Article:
STATEMENT OF DR. JAMES B. SNOW, JR.
It is a privilege to appear before this Committee as the Director of the
National Institute on Deafness and Other Communication Disorders (NIDCD). In the
past two and a half years since the Institute was created, we have witnessed an
increased vigor in the pursuit of answers to questions about the nature of human communication. The NIDCD has supported research and research training on both the normal and disordered functions of hearing, balance, smell, taste, voice, speech and language primarily through investigator-initiated research and by supporting mechanisms of research training designed to encourage scientists to work on the
challenging problems confronting this field.
The NIDCD continues to monitor its
progress through close attention to and scheduled updating of the National Strategic Research Plan and by fostering critically needed basic research to improve our understanding of human communication while supporting research protocols for prevention, therapeutic intervention and development of devices that
will improve the quality of life for those who already have communication
One in one thousand infants is born deaf.
Approximately 2 million persons are
profoundly deaf. Porty to sixty percent of profound neonatal deafness can be
attributed to genetic causes.
More than 50 different forms of hereditary deafness
are known. The NIDCD has made important progress on two forms of hereditary deafness, Usher syndrome and Waardenburg syndrome. NIDCD investigators have recently located the Usher type 2 gene on chromosome 1 and have begun to fine map and to clone and characterize the gene. A team of scientists in the NIDCD Intramural Research Program and a network of clinicians are at work studying Waardenburg syndrome. Geneticists, otolaryngologists and audiologists throughout the country have been enlisted to bring together intramural scientists and families with hearing loss due to Waardenburg syndrome who would like to participate in the research. Initially, the focus will be on the mapping of the gene involved in Waardenburg syndrome. This information can be used subsequently to improve diagnosis and genetic counseling and eventually may lead to gene therapy for syndromes of hereditary deafness.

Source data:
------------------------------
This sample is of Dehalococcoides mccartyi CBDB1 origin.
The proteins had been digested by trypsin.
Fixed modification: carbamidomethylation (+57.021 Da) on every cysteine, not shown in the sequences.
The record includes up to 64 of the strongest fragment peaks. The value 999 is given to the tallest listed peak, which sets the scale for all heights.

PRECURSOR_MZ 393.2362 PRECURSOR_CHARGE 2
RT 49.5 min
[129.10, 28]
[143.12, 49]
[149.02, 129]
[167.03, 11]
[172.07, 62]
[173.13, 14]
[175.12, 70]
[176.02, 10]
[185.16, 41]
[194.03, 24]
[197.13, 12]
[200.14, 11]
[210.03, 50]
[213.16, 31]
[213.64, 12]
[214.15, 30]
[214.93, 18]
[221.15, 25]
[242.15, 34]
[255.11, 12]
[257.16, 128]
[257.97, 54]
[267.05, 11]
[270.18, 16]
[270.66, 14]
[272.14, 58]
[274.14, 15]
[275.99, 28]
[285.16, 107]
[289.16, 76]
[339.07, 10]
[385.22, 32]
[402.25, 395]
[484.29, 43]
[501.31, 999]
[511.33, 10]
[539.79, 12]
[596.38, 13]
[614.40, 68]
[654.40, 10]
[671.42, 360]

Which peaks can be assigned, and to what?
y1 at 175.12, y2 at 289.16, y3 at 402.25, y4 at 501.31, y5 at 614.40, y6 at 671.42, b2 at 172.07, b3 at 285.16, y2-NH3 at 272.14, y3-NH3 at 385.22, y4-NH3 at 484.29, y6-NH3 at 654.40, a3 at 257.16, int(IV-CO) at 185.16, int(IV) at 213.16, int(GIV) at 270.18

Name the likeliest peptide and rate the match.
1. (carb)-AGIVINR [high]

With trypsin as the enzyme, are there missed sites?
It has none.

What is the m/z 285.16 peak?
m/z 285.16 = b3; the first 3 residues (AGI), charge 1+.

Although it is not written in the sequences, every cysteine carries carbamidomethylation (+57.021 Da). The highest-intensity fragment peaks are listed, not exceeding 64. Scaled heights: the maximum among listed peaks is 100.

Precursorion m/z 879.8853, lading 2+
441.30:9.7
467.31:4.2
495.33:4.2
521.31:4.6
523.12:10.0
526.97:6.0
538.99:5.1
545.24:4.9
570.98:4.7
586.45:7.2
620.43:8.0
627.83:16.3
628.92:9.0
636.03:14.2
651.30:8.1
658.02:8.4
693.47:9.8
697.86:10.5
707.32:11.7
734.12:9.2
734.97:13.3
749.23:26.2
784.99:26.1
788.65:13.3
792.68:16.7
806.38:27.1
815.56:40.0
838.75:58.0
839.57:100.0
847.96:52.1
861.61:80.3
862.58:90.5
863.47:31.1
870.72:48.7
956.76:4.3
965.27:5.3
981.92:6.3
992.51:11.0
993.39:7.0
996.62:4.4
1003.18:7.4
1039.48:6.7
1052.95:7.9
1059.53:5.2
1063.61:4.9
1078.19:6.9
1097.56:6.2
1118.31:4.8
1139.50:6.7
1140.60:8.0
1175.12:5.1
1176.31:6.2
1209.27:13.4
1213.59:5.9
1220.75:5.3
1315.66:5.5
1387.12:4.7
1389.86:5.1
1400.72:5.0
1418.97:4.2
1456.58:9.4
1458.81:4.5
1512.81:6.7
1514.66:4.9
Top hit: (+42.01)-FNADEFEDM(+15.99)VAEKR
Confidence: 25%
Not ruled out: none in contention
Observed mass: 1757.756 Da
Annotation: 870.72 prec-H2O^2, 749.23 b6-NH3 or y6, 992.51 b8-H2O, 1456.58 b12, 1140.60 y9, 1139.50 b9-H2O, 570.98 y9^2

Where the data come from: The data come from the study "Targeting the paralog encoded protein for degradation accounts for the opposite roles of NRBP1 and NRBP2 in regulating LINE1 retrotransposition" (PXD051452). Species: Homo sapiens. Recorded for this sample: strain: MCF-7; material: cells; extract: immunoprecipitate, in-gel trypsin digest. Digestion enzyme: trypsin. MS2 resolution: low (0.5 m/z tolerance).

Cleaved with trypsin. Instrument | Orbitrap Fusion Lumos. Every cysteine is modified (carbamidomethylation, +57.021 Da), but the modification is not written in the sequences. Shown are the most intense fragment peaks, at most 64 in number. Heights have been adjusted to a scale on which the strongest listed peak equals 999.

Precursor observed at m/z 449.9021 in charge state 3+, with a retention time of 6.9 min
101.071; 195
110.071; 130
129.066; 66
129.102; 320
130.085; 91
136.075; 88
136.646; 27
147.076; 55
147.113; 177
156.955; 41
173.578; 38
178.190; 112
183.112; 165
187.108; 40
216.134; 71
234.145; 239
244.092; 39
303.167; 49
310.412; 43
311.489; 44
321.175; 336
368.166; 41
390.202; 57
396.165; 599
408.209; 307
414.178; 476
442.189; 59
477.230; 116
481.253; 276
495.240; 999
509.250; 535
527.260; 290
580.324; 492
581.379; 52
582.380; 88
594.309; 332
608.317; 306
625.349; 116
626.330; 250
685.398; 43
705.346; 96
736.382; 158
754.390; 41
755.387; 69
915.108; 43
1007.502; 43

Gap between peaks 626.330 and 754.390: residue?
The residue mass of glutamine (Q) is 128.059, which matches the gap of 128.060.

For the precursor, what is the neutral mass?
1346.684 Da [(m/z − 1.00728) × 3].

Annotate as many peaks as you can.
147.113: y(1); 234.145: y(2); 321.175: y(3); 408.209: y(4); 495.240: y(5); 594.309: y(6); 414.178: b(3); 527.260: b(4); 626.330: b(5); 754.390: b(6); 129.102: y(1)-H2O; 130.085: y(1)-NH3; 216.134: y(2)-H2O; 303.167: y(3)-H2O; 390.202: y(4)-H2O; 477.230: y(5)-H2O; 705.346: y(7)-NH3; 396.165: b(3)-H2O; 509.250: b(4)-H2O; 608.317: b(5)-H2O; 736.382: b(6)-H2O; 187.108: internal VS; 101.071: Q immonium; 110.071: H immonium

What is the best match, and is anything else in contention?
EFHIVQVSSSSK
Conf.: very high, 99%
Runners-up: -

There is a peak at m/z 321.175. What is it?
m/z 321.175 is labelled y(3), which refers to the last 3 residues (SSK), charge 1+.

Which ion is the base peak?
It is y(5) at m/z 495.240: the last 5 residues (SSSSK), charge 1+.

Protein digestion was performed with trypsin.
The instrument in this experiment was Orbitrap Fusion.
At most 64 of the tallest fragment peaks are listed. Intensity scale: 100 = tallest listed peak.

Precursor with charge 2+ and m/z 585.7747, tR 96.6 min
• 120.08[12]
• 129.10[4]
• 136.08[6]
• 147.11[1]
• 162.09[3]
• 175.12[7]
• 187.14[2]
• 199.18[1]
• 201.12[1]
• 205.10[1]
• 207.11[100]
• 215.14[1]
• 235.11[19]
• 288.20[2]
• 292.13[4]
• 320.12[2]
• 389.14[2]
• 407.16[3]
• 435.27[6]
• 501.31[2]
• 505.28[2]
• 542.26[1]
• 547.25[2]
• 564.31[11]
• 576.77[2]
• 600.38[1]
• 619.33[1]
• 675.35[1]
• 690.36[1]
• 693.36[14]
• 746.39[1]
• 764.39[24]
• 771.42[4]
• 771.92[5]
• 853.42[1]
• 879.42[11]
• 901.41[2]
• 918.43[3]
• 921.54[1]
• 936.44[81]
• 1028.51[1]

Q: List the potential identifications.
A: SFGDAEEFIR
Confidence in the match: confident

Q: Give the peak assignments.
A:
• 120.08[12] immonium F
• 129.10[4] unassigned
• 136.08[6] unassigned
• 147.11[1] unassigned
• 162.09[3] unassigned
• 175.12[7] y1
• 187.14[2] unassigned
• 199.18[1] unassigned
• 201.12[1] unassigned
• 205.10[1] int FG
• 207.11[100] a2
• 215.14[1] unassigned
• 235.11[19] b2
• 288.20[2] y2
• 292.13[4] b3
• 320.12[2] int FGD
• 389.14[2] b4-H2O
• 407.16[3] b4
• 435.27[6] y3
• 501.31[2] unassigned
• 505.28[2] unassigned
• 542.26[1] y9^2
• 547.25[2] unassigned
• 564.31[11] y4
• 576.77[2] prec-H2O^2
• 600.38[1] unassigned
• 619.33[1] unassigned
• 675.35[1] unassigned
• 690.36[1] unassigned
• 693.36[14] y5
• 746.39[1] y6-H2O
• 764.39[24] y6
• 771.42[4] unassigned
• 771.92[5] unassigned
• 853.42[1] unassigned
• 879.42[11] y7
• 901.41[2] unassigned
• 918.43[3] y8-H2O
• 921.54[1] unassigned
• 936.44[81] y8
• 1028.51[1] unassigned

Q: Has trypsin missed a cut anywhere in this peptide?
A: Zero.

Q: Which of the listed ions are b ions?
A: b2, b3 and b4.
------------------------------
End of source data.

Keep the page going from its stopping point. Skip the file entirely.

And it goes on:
Basic scientists supported by NIDCD are continuing to make important progress on understanding the regeneration of sensory cells, unlocking the ways to accelerate their repair and return to normal function. This progress has resulted from the study of auditory and balance-related hair cells in birds. The research has stimulated hope that similar mechanisms can be initiated in mammals and, ultimately, humans, leading to the ability to reverse acquired hearing loss. Other important NIDCD supported basic research has demonstrated that the olfactory
neuroepithelium, located in the roof of the nose is known to have the remarkable
capability of regenerating olfactory receptor neurons throughout life.
olfactory neuroepithelium produces another type of cell that migrates into the
brain during adult life.
Using both transplants and explants, scientists are now
identifying the characteristics of these cells and defining the limits of their migration. The olfactory neuroepithelium is not only a source of olfactory
which have a powerful chemical trophic effect on the brain, but
may also be a direct source of additional migratory cells for the brain.
Noise-induced hearing loss is the most common preventable cause of hearing
loss and remains of great concern to the Institute.
As a result of a NIDCD
sponsored Consensus Development Conference on Noise and Hearing loss, the Institute
is engaged in an ongoing public education campaign.
The first year of this effort
to increase public awareness will be designed to reach intermediate elementary school children about high-risk activities.
The NIDCD recommends screening infants for hearing impairment; screening
children prior to entering school; screening adolescents in the late teenage years